Ex-DOT Official Who OK'd Ferry Cruise Picked To Head TTA
Posted September 28, 2006 6:28 a.m. EDT
Updated November 10, 2006 9:40 a.m. EST
RALEIGH, N.C. — A former state official who approved the use of a ferry for a VIP cruise at a Tall Ships event was named Thursday as the new director of the Triangle Transit Authority.
David King was appointed to a 12-month term as interim general manager, beginning next month. He worked for the state Department of Transportation for 30 years before retiring recently.
In July, King allowed the Ports Authority to take a state ferry out of service to entertain public officials and some lawmakers at the Tall Ships event in Beaufort over the Fourth of July weekend. Taxpayers footed part of the bill, and Gov. Mike Easley demanded an investigation into the incident.
King had announced his retirement before the Tall Ships event.
John Claflin stepped down as TTA general manager four weeks ago, shortly after the agency withdrew plans to seek federal support for a proposed regional rail system.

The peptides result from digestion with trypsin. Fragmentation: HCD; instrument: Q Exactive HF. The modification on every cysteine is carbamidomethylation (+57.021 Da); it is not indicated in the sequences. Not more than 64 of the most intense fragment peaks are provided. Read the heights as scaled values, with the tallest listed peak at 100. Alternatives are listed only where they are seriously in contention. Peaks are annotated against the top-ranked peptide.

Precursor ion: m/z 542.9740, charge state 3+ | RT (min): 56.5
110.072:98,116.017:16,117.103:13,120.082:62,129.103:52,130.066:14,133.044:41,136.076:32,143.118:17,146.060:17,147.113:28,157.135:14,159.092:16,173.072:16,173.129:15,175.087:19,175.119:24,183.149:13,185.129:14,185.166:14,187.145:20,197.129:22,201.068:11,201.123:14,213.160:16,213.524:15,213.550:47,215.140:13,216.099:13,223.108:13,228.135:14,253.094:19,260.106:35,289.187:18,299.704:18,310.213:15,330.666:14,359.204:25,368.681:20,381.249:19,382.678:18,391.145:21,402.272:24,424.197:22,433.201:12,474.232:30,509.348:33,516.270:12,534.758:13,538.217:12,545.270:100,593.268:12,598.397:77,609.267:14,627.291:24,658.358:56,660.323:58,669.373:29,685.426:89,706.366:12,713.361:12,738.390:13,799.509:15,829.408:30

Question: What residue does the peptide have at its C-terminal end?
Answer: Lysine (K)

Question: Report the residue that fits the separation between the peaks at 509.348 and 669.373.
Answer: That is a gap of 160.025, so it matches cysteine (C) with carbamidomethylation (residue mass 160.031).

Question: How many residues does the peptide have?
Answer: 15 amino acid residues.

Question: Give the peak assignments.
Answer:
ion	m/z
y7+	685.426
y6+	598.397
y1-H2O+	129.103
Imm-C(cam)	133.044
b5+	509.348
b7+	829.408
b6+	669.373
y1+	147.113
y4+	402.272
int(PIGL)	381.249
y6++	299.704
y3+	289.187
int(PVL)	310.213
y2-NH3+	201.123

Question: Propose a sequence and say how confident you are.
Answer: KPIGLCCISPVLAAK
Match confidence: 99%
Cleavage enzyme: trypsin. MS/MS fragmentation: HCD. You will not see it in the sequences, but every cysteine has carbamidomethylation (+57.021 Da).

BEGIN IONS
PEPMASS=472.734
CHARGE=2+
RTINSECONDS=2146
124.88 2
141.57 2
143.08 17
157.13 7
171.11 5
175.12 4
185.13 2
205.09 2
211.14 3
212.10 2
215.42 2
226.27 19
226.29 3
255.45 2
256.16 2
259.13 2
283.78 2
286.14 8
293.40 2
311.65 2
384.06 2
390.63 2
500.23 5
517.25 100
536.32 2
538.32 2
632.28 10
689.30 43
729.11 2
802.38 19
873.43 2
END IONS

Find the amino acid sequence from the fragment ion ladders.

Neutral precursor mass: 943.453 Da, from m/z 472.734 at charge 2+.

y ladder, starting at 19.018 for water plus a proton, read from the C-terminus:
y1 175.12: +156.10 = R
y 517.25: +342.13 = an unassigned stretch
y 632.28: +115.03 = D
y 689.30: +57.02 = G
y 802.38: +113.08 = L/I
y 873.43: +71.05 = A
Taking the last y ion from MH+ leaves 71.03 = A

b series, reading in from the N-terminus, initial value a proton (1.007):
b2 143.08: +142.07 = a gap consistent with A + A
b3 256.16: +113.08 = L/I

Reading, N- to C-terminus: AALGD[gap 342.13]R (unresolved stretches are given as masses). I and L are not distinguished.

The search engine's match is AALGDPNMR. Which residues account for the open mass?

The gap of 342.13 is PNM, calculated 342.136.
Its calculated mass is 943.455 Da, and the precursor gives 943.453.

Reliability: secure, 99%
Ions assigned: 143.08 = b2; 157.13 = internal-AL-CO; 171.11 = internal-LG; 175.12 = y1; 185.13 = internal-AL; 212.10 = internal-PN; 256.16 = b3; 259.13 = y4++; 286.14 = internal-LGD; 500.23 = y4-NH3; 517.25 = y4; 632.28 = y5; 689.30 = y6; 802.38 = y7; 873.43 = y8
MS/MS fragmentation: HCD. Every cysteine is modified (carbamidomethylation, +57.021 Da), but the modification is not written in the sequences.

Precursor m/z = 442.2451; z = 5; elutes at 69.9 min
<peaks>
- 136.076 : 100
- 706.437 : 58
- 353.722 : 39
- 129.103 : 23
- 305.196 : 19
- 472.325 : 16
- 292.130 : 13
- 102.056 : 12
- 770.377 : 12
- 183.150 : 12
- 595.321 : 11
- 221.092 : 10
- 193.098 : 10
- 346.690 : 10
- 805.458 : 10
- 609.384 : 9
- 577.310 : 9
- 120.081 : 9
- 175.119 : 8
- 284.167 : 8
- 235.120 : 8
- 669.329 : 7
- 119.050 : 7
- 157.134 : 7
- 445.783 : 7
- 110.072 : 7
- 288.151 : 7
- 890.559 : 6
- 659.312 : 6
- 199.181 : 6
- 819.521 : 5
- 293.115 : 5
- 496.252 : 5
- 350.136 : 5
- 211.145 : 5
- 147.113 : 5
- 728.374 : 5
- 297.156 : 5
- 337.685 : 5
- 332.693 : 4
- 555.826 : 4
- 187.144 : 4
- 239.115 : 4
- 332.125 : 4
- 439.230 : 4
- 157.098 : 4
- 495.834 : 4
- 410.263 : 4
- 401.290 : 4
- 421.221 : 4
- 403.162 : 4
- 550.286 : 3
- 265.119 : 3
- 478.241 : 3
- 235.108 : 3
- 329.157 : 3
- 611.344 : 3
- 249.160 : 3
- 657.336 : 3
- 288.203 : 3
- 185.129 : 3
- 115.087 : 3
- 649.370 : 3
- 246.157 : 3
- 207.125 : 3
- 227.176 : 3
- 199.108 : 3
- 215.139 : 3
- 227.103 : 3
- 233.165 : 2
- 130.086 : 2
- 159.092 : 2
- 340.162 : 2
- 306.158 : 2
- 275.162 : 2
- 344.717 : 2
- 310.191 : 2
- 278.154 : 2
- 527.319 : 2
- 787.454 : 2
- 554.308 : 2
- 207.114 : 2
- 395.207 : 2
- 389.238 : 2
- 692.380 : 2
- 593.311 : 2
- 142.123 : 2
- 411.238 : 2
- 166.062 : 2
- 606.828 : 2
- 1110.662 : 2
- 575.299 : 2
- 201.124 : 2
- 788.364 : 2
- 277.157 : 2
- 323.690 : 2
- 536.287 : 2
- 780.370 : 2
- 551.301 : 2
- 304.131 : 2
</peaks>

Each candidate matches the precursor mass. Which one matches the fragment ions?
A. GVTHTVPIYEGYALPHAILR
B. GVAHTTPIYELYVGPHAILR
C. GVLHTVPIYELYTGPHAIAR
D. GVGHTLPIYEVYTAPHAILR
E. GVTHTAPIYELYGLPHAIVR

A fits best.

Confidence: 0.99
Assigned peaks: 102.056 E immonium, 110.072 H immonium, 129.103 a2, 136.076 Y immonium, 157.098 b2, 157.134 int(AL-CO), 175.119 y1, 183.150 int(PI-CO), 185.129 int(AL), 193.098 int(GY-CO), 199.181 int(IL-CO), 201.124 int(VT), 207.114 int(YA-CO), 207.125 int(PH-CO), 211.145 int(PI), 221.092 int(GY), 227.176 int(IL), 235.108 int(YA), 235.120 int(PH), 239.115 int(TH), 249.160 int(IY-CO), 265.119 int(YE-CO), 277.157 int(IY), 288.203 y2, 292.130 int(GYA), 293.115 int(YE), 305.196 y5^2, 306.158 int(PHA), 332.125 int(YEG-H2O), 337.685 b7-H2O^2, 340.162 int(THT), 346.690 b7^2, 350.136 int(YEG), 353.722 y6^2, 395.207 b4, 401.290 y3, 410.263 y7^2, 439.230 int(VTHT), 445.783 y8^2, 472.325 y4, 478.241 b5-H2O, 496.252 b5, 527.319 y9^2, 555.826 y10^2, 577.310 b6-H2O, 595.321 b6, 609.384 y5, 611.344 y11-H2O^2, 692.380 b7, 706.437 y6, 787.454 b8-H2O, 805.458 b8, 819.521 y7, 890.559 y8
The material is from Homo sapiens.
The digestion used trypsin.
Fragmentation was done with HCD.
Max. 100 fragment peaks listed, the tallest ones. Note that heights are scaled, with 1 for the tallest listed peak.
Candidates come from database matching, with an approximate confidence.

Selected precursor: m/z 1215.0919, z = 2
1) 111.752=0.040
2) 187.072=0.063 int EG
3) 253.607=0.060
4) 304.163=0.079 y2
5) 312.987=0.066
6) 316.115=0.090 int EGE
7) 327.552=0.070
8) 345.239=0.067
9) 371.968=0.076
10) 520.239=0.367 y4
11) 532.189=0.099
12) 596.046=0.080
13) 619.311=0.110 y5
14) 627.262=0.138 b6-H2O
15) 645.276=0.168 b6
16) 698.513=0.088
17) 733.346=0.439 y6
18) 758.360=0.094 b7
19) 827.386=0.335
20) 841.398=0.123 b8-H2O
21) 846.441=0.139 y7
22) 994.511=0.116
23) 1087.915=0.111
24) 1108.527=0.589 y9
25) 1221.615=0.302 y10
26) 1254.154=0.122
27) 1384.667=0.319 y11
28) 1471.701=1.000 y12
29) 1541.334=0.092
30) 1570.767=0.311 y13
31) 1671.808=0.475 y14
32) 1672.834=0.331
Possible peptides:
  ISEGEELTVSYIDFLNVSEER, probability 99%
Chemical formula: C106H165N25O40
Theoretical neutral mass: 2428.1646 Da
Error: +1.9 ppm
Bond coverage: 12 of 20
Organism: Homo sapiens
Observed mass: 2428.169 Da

TTA wants to build a 28-mile rail system that would connect Raleigh, Cary, Research Triangle Park and Durham. The project is expected to cost about $800 million.
Officials decided in August to give up on a federal program for funding the rail project, saying it's too difficult to meet funding requirements. They said the TTA would work directly with the community to create a transit system that meets Triangle needs and look for more financial support.
The agency is evaluating other federal programs, including a public-private partnership.
Officials said Thursday that King's experience -- he previously headed the DOT's Rail Division and then served as deputy secretary for transit -- could help get the rail project back on track.
King said the TTA needs "the guts and the vision" to develop a transit system that will serve the growing Triangle region and be acceptable to area residents.
"The agency has done less listening over the last couple of years as they pursued a plan that they thought ... was going to be successful, and now is the time to go back and listen again," he said. "Things have changed. There are new actors, there are new realities."
Raleigh Mayor Charles Meeker applauded King's appointment.
"David King has worked on bus consolidation, rail projects (and) other transportation issues. He's a quiet consensus builder, and frankly, this is the best move the Triangle Transit Authority could've made," Meeker said.